“I WARN you against failure [zlyhanie]. Not only because harsh, repressive and personal measures will follow, but especially because the public would now be much more sensitive to a corruption scandal than before.”
If you are trying to understand Slovak politics, this line from Robert Fico’s recent speech at a party congress bears several valuable lessons. Firstly, corruption really is such an inherent part of local public life that it is necessary to remind your colleagues that it is not something that is recommended.
Secondly, there really were times when no repressive measures were taken against those who siphon off public funds or steal. In fact, that’s the way it has always been. Despite hundreds of documented cases of corruption, no high-level official has ever been convicted.
And thirdly, this time the government is really serious about tackling the problem.
No, just kidding. Fico is not lying when he says he does not need any scandals. But he has more reliable means of assuring that than leaving it up to the conscience of his party members. Smer already controls the secret service and the police. Despite promises to the opposition, it has appointed its nominee to the Public Procurement Office (ÚVO). It will soon get the chance to elect a general prosecutor. And it is now blocking the election of an opposition candidate for the head of the Supreme Audit Office. Fico pretends that he is still ready to give the post to the right. But three unsuccessful rounds of voting indicate that this is not happening. If you add the fact that the opposition is in tatters, there really is no one to look over the government’s shoulders.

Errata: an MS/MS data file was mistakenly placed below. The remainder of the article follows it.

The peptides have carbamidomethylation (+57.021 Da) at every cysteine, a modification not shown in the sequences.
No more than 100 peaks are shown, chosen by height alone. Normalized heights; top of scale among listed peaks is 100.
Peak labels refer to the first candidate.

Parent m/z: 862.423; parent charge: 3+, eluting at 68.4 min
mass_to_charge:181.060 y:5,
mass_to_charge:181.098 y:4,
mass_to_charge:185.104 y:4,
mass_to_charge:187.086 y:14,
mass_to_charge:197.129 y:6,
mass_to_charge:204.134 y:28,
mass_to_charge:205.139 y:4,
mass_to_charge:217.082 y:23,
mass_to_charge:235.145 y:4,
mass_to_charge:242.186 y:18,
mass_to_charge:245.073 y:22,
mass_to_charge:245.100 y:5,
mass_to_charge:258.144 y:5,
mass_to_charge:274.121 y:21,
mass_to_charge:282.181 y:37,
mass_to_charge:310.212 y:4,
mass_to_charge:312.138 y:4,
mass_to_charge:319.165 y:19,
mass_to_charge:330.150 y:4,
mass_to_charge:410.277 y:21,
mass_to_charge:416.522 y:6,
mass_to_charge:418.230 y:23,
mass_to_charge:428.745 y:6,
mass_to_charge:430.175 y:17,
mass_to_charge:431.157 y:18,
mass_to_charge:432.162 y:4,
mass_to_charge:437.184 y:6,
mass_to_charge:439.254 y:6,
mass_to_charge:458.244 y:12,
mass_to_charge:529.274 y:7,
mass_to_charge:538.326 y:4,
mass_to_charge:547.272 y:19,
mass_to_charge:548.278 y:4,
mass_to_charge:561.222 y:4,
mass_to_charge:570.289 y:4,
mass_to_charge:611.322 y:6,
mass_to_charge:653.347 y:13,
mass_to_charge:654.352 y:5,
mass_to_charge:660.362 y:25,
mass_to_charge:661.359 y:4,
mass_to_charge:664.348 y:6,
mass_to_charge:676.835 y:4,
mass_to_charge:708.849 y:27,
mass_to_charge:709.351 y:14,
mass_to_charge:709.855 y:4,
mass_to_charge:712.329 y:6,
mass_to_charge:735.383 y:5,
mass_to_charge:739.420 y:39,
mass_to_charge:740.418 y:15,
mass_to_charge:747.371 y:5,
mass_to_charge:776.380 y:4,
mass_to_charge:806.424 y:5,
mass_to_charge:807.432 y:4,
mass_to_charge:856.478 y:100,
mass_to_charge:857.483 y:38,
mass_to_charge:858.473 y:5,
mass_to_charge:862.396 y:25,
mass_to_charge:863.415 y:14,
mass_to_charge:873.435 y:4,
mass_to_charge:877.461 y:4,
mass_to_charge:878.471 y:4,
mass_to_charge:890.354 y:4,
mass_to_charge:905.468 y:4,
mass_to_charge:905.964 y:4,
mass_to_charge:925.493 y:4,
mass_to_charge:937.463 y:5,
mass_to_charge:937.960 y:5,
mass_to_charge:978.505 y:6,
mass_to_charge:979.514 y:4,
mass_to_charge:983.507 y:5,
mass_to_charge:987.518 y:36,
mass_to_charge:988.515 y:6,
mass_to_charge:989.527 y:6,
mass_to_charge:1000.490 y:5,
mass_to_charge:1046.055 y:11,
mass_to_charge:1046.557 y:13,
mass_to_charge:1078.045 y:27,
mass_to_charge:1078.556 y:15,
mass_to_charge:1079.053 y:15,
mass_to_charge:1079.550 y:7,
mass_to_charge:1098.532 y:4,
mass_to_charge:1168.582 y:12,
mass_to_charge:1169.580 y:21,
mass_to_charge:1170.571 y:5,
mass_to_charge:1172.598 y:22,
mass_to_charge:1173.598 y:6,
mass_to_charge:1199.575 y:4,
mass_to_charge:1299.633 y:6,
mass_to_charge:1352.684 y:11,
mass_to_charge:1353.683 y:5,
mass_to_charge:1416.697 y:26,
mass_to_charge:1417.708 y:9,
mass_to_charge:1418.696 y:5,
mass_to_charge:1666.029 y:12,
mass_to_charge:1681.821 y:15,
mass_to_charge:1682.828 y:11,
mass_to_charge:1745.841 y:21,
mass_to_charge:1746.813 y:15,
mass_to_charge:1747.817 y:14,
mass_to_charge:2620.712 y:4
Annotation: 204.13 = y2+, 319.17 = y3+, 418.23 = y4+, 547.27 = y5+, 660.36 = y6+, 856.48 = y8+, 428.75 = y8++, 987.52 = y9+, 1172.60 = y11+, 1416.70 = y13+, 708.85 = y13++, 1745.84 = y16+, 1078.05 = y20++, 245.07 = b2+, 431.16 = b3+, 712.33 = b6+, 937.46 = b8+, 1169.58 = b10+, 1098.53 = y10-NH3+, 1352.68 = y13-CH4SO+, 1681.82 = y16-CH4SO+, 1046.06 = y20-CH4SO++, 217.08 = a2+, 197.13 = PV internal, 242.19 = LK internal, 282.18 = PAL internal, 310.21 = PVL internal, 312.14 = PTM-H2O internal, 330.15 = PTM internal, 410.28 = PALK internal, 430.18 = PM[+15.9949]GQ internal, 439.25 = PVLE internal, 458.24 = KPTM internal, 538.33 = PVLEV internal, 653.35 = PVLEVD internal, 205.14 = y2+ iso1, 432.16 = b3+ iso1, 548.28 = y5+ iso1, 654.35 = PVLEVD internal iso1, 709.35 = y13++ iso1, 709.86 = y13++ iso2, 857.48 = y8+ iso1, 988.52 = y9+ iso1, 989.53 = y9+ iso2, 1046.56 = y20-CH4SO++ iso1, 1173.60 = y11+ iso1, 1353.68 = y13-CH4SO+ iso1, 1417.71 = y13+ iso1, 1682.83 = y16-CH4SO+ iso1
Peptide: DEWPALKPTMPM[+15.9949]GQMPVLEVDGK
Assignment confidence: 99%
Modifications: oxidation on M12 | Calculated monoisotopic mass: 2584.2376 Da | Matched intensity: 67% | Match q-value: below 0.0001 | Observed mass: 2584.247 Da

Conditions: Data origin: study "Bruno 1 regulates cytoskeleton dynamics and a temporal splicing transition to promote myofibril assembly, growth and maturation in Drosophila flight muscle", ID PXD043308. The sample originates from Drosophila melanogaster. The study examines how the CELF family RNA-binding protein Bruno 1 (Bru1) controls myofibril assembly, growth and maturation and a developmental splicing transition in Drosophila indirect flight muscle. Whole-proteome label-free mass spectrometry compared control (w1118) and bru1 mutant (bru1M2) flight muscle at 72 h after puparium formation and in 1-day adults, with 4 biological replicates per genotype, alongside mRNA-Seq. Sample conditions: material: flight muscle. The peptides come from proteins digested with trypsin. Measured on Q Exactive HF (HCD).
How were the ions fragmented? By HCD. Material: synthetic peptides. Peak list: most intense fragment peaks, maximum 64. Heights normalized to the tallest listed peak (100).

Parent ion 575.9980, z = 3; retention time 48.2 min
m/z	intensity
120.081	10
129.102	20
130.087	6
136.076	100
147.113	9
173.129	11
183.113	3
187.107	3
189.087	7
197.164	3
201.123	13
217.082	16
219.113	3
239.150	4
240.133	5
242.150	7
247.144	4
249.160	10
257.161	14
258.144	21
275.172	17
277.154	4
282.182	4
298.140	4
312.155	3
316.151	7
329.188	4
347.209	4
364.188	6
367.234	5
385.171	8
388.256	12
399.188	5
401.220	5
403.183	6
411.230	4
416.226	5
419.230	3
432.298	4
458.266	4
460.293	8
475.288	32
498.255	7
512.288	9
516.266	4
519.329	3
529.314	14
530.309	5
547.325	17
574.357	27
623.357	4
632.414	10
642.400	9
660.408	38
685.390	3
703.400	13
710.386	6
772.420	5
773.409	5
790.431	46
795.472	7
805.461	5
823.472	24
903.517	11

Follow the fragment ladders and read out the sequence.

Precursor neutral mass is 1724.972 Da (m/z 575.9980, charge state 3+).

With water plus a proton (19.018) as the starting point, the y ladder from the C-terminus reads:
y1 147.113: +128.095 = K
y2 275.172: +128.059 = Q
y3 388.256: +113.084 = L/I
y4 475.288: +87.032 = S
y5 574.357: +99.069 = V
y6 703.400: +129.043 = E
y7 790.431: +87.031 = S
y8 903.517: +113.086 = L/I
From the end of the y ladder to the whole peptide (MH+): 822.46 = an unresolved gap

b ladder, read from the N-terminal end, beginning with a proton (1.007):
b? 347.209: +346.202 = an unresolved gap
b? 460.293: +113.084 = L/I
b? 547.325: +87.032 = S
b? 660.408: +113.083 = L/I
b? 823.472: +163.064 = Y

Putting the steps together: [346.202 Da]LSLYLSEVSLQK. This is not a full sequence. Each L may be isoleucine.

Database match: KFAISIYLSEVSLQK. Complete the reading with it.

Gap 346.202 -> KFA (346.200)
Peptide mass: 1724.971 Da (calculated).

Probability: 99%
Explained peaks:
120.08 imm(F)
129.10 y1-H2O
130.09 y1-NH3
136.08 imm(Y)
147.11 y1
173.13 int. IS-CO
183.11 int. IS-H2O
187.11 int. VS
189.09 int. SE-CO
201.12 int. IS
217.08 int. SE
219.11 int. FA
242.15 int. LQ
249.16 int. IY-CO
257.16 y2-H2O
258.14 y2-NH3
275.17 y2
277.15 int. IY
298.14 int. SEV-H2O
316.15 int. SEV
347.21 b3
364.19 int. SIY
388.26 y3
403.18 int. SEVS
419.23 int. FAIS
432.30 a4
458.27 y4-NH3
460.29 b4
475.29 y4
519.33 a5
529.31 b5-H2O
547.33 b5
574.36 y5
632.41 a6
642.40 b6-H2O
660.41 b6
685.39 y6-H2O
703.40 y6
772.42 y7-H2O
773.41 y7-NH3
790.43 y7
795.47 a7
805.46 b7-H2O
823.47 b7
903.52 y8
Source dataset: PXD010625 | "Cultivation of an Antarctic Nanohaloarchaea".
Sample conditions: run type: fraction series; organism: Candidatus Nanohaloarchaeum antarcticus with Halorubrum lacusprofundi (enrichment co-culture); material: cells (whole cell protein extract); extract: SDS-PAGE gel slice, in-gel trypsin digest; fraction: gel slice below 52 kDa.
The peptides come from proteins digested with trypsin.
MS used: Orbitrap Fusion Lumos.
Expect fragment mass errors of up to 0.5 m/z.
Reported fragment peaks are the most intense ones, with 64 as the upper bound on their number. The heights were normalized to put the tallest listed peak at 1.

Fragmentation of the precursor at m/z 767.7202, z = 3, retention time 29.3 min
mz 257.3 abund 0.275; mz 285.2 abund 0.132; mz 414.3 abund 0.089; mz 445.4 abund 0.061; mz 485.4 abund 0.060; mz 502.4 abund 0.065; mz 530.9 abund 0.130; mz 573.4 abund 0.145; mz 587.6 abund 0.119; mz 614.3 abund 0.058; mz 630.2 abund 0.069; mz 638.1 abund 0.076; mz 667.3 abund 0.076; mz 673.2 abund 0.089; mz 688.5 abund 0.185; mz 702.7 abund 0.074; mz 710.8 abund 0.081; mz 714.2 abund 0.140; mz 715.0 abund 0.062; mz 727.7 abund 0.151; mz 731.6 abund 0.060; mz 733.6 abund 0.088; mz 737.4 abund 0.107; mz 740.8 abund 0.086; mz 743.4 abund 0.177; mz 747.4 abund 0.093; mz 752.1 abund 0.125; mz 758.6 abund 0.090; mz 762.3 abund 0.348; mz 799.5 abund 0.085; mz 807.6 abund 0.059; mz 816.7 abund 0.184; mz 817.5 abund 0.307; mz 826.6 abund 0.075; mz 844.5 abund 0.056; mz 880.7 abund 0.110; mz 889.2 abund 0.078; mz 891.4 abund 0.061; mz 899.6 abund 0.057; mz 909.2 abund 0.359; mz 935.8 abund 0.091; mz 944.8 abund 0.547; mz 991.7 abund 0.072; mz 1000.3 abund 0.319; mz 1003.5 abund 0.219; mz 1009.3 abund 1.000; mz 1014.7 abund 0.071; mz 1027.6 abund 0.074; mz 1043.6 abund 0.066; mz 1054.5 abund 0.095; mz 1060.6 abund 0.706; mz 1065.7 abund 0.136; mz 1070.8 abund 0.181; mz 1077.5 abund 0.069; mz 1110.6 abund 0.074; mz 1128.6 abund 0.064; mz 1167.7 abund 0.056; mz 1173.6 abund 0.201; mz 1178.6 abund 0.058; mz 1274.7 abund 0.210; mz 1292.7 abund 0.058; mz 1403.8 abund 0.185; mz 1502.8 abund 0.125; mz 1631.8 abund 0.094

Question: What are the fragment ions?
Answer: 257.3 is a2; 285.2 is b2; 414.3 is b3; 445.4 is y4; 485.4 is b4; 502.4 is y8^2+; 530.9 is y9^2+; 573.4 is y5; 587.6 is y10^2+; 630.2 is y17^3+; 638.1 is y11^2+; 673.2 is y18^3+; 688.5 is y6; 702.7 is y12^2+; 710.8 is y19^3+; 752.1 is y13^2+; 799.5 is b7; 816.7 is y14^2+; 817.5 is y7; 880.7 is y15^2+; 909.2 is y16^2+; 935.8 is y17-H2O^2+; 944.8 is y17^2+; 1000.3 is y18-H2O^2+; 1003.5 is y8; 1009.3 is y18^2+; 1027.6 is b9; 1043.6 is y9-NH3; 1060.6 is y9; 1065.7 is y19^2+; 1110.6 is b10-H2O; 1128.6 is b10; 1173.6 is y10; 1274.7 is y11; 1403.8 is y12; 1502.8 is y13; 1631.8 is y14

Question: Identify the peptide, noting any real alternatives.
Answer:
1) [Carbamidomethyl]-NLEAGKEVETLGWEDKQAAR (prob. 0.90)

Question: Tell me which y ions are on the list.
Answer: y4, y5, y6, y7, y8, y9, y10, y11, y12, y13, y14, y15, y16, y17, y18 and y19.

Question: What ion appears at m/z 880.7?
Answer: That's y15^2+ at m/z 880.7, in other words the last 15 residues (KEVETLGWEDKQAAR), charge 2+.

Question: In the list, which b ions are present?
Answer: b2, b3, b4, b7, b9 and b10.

When former PM Iveta Radičová rejected Fico’s candidate for ÚVO director, a post also initially promised to the opposition, he called her an “incompetent liar”. It now seems he himself is no friend of the truth. Instead, he is well aware that the only scandals Smer will have are those that they will not be able to cover up. And he is doing everything he can to prevent that failure.